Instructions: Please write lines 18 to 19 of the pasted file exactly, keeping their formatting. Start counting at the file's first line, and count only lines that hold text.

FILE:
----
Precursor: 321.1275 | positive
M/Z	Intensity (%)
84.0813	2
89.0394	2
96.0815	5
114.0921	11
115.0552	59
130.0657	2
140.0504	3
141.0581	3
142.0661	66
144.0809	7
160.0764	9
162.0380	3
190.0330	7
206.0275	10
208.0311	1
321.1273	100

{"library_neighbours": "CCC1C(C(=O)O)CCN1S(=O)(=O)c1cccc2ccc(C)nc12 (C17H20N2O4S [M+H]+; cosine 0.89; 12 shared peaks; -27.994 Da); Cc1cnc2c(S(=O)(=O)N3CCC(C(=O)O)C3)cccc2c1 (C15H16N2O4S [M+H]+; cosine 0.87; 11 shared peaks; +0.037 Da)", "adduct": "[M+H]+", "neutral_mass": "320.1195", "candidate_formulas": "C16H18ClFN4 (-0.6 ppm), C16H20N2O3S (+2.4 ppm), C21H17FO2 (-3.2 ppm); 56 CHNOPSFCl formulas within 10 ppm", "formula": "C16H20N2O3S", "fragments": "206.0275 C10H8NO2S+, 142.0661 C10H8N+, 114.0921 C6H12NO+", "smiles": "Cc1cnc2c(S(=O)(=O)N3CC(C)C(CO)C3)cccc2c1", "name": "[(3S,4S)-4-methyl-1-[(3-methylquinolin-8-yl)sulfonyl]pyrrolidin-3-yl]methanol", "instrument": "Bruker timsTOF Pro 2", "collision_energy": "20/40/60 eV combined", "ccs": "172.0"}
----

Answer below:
321.1273	100

{"library_neighbours": "CCC1C(C(=O)O)CCN1S(=O)(=O)c1cccc2ccc(C)nc12 (C17H20N2O4S [M+H]+; cosine 0.89; 12 shared peaks; -27.994 Da); Cc1cnc2c(S(=O)(=O)N3CCC(C(=O)O)C3)cccc2c1 (C15H16N2O4S [M+H]+; cosine 0.87; 11 shared peaks; +0.037 Da)", "adduct": "[M+H]+", "neutral_mass": "320.1195", "candidate_formulas": "C16H18ClFN4 (-0.6 ppm), C16H20N2O3S (+2.4 ppm), C21H17FO2 (-3.2 ppm); 56 CHNOPSFCl formulas within 10 ppm", "formula": "C16H20N2O3S", "fragments": "206.0275 C10H8NO2S+, 142.0661 C10H8N+, 114.0921 C6H12NO+", "smiles": "Cc1cnc2c(S(=O)(=O)N3CC(C)C(CO)C3)cccc2c1", "name": "[(3S,4S)-4-methyl-1-[(3-methylquinolin-8-yl)sulfonyl]pyrrolidin-3-yl]methanol", "instrument": "Bruker timsTOF Pro 2", "collision_energy": "20/40/60 eV combined", "ccs": "172.0"}